So today we’ll take a look at how to work with brass etch as that is somewhat of a mystery to many modelers. I have also included a bit about using brass chain and brass jewelry wire as these too can be fiddly to work with, but can leave you with great results. We will start out with looking at some useful tools that will come in handy for working with brass, there are plenty of specialized tools you can acquire as well, but we will focus on using some basic tools that are easy to obtain instead.
When applying etched brass details to models you have to take into consideration the shape of the surface you will be applying it to. Etched brass comes in sheets and therefore the pieces are all flat, but that does not mean you can only apply them to flat surfaces.
Now applying etched brass to a flat surface is easy, and we won’t go into detail with that as the same techniques for applying the brass neatly applies to flat pieces as well. Instead this article will focus on the more challenging applications, namely to rounded and curved surfaces.
Let’s start of with looking at some practical tools:
- Clippers – for cutting larger pieces of brass.
- Tweezers- to handle small details.
- Cutting mat – not for cutting the brass, it will bend before being cut, but it is a great surface for shaping brass on.
- Sticky Tac – for dry fitting and aiding in applying the brass.
- Needle or other pointy object – to apply superglue in small quantities.
- Hard plastic object – This can be any sort of scrap plastic, like a CD cover etc, to cut brass with a knife on.
- Scalpel/hobby knife – for cutting.
- Files – for hard to get edges.
- Sandpaper – in case you need a smoother finis than the files can manage.
- Pliers, round and flat nosed – for bending brass parts without cutting yourself.
- Large brushes – an assortment of different large brushes with rounded handles for shaping the brass.
Most modelers have these tools already, and tools such as the round nosed pliers can usually be bought cheaply (I paid very little for mine). Now we will go in depth with some examples on how to prepare and apply the brass.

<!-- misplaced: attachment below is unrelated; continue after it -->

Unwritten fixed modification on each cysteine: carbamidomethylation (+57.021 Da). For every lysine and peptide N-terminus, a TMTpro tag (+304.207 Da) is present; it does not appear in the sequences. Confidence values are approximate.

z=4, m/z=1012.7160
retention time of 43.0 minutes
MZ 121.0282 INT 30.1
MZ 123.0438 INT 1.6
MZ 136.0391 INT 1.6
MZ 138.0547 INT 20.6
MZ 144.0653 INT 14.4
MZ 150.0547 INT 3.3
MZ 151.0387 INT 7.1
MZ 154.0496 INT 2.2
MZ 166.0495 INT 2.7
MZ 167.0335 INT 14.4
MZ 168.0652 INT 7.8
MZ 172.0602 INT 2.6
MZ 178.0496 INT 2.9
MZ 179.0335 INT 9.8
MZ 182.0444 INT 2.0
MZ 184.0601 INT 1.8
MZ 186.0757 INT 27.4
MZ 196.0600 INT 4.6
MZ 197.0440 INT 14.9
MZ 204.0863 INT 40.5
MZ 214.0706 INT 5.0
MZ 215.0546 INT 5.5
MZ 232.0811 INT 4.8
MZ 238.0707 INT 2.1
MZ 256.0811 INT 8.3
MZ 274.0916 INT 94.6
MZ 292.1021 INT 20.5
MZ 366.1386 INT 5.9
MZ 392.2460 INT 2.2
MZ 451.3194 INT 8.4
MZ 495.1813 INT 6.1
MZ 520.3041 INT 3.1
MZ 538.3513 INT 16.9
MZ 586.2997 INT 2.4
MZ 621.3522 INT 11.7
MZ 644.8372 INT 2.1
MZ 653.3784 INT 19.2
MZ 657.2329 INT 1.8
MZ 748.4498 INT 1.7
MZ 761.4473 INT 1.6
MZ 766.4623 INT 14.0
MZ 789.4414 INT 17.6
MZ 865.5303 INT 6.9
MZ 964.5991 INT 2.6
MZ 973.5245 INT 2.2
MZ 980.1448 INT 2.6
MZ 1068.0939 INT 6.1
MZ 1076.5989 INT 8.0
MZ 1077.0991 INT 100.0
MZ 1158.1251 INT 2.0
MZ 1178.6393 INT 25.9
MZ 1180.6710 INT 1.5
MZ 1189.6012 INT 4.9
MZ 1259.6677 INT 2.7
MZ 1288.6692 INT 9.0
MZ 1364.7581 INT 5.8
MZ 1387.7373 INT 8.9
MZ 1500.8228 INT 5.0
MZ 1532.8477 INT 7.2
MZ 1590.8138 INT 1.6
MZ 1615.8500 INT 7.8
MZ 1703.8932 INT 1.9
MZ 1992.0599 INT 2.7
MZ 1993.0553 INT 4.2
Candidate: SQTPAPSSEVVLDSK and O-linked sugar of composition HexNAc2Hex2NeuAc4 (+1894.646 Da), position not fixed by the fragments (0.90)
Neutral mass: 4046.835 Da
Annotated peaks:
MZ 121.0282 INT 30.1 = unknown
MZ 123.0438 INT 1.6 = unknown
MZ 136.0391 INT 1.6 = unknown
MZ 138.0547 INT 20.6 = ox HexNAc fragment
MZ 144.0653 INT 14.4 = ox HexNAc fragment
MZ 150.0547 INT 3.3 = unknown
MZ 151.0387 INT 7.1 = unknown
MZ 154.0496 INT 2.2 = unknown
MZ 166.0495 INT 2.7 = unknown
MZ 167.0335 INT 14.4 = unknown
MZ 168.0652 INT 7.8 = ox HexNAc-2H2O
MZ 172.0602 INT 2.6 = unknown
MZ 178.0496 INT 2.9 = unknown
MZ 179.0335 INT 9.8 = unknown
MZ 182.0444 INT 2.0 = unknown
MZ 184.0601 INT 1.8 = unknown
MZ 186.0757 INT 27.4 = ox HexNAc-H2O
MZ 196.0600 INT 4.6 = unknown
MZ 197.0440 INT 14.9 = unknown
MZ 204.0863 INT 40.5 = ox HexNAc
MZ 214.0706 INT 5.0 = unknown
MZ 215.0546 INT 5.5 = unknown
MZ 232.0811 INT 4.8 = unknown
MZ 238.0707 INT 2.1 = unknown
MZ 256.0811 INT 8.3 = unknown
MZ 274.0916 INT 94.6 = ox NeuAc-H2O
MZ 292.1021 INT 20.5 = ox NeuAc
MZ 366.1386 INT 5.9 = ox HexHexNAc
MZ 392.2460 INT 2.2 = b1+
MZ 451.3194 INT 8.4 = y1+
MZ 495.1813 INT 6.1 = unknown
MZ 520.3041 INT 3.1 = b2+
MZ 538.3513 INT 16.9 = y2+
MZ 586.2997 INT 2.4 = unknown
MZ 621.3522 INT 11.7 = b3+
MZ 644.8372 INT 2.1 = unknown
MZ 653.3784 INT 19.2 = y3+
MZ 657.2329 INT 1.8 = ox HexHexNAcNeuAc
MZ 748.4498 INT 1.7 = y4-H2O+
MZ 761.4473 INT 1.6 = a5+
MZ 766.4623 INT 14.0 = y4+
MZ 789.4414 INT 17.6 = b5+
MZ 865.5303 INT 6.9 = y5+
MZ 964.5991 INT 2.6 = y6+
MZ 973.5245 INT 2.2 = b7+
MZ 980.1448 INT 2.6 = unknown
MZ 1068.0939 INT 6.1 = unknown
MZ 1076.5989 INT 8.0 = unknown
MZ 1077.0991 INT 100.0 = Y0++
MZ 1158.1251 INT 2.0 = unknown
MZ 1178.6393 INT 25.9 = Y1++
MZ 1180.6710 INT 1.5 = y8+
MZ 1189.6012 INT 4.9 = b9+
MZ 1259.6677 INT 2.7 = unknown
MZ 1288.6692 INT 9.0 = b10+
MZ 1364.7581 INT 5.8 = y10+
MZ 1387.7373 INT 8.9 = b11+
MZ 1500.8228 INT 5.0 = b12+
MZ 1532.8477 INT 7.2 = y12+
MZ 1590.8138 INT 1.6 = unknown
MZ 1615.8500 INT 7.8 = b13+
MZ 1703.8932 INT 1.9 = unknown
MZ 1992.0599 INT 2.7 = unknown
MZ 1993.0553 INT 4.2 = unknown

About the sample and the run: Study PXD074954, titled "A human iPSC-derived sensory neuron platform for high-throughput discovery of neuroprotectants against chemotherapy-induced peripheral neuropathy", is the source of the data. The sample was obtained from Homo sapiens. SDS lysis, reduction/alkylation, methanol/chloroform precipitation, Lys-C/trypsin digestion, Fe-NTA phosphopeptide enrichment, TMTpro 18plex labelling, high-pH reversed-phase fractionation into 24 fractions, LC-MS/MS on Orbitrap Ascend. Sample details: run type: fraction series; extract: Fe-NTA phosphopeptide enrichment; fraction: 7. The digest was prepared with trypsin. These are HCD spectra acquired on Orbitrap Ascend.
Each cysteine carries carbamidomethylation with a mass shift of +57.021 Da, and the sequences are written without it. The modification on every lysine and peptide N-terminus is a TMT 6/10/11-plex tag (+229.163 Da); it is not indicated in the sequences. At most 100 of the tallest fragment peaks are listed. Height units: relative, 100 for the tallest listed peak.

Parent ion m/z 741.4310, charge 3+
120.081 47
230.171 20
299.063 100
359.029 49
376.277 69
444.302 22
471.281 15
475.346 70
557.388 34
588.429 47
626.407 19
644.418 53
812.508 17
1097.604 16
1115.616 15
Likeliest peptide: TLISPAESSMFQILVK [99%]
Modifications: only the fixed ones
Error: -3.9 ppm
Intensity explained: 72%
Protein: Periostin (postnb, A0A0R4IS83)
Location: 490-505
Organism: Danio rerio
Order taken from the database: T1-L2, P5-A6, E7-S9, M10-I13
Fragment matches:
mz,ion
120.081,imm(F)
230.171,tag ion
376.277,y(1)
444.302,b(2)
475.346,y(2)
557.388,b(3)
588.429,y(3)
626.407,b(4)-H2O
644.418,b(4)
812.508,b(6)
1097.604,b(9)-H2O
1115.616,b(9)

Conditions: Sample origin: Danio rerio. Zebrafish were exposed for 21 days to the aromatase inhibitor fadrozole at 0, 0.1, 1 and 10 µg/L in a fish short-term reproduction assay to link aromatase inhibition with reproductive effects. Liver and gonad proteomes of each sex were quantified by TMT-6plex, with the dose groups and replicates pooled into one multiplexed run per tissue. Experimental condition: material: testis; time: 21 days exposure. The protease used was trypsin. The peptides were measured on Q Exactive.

Here you can see an assortment of different etched brass details, brass chain and brass wire.
Brass is an excellent material for modelers as it allows you to make much more delicate detail that still have a lot of strength. Therefore I have also added an example of how you can super detail a miniature using chain and wire along with etched brass later in the article.
But we will start off by looking at the biggest challenge, fitting brass to a curved surface. For this example I choose to use one of the round Imperial Fists icons from the Forge World range (see our review here) that is going to be applied to the turret of a Deimos pattern predator, also from Forge world, as it has a good shape for this challenge.
First we take the icon, this should be cleaned of all excessive protruding brass from the frame (the little pegs sticking out of it), use a hard surface like a piece of plastic to get a clean cut, if you cut it on the cutting mat it will bend as the mat is too soft.
Usually I would use the back of a big brush to press the icon into the shape of a contact lens if the icon was to be fitted to a space marine shoulder pad or similar, but this icon is too big for me to use the brush.
Therefore I had to find a bigger rounded object to use, and in this case the wooden ball handle of my pin vice turned out to be perfect. I also found out that the cutting mat wasn’t flexible enough to cushion the brass part of this size, so I found a cork plug from a bottle of wine that had more flexibility. I then placed the brass piece on the flat side of the cork plug with the backside facing up, and pressed the ball handle into the center of the backside pressing the flat brass into the desired lens shape.
Now you might experience that the edges of the brass gapes a little which will be very visible when painted – trust me… The solution to that is to add a little superglue (this has to be the thin kind to work) with a needle or other pointy instrument, it just needs a fine tip.
The glue will be sucked into the recess by capillary force, and all you have to do now it to press the edge tight, preferably with a tool that doesn’t scratch the brass like a wooden match etc, and wait till the glue has dried. This will have to be done in several stages depending on how many gapes are visible.
That’s it really, now the part is ready for painting.
Here’s some examples of how brass can be used for detailing, even the leftover frames can be used to make stuff such as hinges etc. Only your imagination is the limit.
That’s it for now, I hope this tutorial will come in handy for some of you out there. I would love to hear some of your ideas for other uses of brass, or if you have any new tips/experiences you would like to share then throw them in the comments.